Was it violence to have you pay when you turn 18 and have an income? Or tossing you out? Or is it only violent when the state does it?

Quote from: bitcoin2cash
I can be evicted by the owner of any owned property.  If you're on my property and refuse to leave after being asked, you're trespassing. You're the aggressor, not me.

What if you are a child and the owner is your family?  Still apply?

Civil Liberty Through Complex Mathematics
MoonShadow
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April 14, 2011, 09:05:54 PM
 #273

Quote from: bitcoin2cash
I can be evicted by the owner of any owned property.  If you're on my property and refuse to leave after being asked, you're trespassing. You're the aggressor, not me.

What if you are a child and the owner is your family?  Still apply?


Yes it does.  Cruel as that might be.  Do I smell straw burning?

"The powers of financial capitalism had another far-reaching aim, nothing less than to create a world system of financial control in private hands able to dominate the political system of each country and the economy of the world as a whole. This system was to be controlled in a feudalist fashion by the central banks of the world acting in concert, by secret agreements arrived at in frequent meetings and conferences. The apex of the systems was to be the Bank for International Settlements in Basel, Switzerland, a private bank owned and controlled by the world's central banks which were themselves private corporations. Each central bank...sought to dominate its government by its ability to control Treasury loans, to manipulate foreign exchanges, to influence the level of economic activity in the country, and to influence cooperative politicians by subsequent economic rewards in the business world."

- Carroll Quigley, CFR member, mentor to Bill Clinton, from 'Tragedy And Hope'
benjamindees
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April 14, 2011, 09:08:52 PM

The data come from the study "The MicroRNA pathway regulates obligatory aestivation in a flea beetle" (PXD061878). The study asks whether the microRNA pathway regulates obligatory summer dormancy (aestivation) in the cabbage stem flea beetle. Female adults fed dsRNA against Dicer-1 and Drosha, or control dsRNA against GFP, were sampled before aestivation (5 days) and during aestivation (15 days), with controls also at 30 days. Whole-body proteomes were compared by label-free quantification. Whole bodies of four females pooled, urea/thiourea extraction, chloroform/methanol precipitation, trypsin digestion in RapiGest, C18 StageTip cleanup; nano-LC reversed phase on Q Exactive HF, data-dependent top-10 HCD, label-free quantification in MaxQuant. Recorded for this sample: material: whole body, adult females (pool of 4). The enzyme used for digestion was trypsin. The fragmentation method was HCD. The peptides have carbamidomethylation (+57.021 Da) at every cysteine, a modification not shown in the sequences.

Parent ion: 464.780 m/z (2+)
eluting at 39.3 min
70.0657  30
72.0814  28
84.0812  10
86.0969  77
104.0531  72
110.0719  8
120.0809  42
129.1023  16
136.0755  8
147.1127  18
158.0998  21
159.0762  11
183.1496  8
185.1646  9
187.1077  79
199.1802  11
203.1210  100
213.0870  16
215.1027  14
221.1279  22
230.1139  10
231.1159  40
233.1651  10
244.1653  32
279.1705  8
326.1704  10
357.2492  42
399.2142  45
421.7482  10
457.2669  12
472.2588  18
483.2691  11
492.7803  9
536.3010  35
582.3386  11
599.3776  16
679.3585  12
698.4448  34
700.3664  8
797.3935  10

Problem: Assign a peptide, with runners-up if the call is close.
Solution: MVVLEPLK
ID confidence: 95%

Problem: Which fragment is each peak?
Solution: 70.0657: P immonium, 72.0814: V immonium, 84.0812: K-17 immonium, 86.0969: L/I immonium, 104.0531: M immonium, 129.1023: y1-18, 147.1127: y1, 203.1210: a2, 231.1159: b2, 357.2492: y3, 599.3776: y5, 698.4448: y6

#274

Yes it does.  Cruel as that might be.

Good, now please answer this question.

Civil Liberty Through Complex Mathematics
MoonShadow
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April 14, 2011, 09:17:17 PM
 #275

Yes it does.  Cruel as that might be.

Good, now please answer this question.

"What about stray dogs?  Are those a negative externality?"

I don't understand the question.

"The powers of financial capitalism had another far-reaching aim, nothing less than to create a world system of financial control in private hands able to dominate the political system of each country and the economy of the world as a whole. This system was to be controlled in a feudalist fashion by the central banks of the world acting in concert, by secret agreements arrived at in frequent meetings and conferences. The apex of the systems was to be the Bank for International Settlements in Basel, Switzerland, a private bank owned and controlled by the world's central banks which were themselves private corporations. Each central bank...sought to dominate its government by its ability to control Treasury loans, to manipulate foreign exchanges, to influence the level of economic activity in the country, and to influence cooperative politicians by subsequent economic rewards in the business world."

- Carroll Quigley, CFR member, mentor to Bill Clinton, from 'Tragedy And Hope'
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April 14, 2011, 09:23:07 PM
 #276

Seems pretty simple to me, so I'm not sure what you don't understand.

If someone abandons their pets in your neighborhood, is that an un-accounted-for cost that you must bear?

Civil Liberty Through Complex Mathematics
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April 14, 2011, 09:33:57 PM
 #277

Seems pretty simple to me, so I'm not sure what you don't understand.

If someone abandons their pets in your neighborhood, is that an un-accounted-for cost that you must bear?

How does that affect me?